Pediatric IgA nephropathy: Clinical features at presentation and outcome for African-Americans and Caucasians

K. K. Lau., L. W. Gaber, N. M. Delos Santos, K. A. Fisher, S. J. Grimes, R. J. Wyatt

Research output: Contribution to journalArticlepeer-review

16 Scopus citations


Aim: To determine the disease severity at onset and outcome for African-American and Caucasian pediatric patients with IgA nephropathy diagnosed at the Le Bonheur Children's Medical Center since 1990. Design/Methods: The study population included all patients diagnosed with IgA nephropathy at the Le Bonheur Children's Medical Center from January 1990 through February 2004. All were below age 18 at biopsy. Clinical features assessed at diagnosis were age, gender, presence of hypertension, history of macroscopic hematuria, degree of proteinuria, severity of renal histology and pattern for immunofluorescent reactants. Statistics: Student's t-test was used to compare age at biopsy and length of follow-up between the 2 groups. Fisher's exact test was used to compare features at presentation and patterns of immunofluorescence. Kidney survival was predicted by the Kaplan-Meier method. Results: Forty-seven patients (17 African-American, 29 Caucasian) were studied. Clinical features at diagnosis and pattern for all immunofluorescent reactants did not differ significantly between the 2 groups. Mesangial deposition of C1q occurred in 4/17 African-Americans as compared to 1/27 Caucasians (p = 0.06). Four patients (2 African-Americans, 2 Caucasians) progressed to end-stage renal disease. Predicted kidney survival was 96% (94% in African-Americans and 97% in Caucasians) at 1 year and 91% (94% in African-Americans and 89% in Caucasians) at 5 years from diagnosis. Mean time from diagnosis to end-stage renal disease or last follow-up was 3.3 years (3.8 for African-Americans, 3.0 for Caucasians). Macroscopic hematuria occurred prior to diagnosis for 90% of the Caucasian as compared to 61% of the African-American patients (p = 0.03). Urinalysis was normal at last follow-up visit for 24% of African-American patients and 32% of Caucasian patients. Conclusion: In a relatively small sample from a single center, except for the difference in macroscopic hematuria, clinical features at diagnosis and outcome of IgA nephropathy appear similar for African-American and Caucasian pediatric patients.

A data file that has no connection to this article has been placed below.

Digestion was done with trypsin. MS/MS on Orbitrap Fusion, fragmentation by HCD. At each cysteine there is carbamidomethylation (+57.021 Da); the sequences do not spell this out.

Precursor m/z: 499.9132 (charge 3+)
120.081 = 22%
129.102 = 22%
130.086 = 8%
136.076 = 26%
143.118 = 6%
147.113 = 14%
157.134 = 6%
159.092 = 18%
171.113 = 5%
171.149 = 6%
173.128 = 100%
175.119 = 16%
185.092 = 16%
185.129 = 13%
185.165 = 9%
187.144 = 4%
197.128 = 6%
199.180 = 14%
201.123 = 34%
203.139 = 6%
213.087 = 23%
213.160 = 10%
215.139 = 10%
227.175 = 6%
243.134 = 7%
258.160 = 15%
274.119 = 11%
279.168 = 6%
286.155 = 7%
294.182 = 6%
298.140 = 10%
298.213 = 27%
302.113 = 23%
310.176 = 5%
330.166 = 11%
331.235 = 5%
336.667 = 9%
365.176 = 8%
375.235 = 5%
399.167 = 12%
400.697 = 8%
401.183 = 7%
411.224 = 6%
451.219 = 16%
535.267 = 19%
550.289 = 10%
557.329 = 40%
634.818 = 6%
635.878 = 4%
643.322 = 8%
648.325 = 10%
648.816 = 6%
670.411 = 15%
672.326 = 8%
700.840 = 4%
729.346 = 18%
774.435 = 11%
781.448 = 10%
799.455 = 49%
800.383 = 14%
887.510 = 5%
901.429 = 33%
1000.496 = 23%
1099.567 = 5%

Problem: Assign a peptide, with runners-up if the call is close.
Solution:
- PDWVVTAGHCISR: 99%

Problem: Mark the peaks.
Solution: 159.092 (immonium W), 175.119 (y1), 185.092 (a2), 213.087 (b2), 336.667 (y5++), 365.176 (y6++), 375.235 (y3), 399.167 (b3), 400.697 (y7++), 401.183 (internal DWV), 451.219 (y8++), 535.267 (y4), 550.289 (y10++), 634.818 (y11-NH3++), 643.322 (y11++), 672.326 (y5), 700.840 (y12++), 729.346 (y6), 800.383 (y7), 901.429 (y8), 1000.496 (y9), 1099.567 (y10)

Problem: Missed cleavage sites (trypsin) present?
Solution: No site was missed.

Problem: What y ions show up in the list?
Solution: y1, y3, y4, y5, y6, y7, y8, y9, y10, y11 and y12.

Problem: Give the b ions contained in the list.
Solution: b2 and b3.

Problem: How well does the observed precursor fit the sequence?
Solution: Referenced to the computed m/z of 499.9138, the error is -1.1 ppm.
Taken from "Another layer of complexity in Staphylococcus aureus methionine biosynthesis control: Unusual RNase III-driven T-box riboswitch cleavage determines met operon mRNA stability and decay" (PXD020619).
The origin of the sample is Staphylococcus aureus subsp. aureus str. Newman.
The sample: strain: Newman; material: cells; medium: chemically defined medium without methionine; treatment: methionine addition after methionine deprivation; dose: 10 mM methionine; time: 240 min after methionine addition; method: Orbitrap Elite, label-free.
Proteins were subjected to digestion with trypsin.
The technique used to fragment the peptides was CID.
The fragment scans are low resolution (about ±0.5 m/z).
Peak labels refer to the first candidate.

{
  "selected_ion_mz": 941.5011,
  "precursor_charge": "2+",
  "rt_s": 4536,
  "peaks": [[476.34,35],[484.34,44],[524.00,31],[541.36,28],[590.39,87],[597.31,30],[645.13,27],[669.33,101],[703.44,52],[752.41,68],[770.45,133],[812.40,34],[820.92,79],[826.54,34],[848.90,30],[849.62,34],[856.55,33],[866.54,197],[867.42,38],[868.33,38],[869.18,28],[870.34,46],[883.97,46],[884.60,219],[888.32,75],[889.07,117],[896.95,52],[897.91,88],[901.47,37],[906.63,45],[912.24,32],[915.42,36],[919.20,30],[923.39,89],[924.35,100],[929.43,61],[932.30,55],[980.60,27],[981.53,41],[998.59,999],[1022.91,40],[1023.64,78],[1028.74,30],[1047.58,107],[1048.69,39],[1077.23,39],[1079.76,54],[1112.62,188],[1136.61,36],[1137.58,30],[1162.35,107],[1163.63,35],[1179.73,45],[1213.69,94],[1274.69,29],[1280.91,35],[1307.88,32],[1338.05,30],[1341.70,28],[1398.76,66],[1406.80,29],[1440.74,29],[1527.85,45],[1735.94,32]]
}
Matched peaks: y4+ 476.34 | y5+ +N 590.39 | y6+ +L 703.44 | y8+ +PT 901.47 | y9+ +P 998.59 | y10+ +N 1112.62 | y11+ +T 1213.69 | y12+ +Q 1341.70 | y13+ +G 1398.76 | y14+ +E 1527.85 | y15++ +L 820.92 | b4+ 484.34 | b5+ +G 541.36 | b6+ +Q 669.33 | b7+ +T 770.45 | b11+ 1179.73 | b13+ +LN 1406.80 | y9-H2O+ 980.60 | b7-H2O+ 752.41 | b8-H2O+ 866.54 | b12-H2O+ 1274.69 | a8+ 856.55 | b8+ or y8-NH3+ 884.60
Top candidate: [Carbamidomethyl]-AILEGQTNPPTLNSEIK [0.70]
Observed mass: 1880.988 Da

Original languageEnglish (US)
Pages (from-to)167-172
Number of pages6
JournalClinical Nephrology
Issue number3
StatePublished - Sep 2004


  • African-American
  • End-stage renal disease
  • IgA nephropathy

ASJC Scopus subject areas

  • Nephrology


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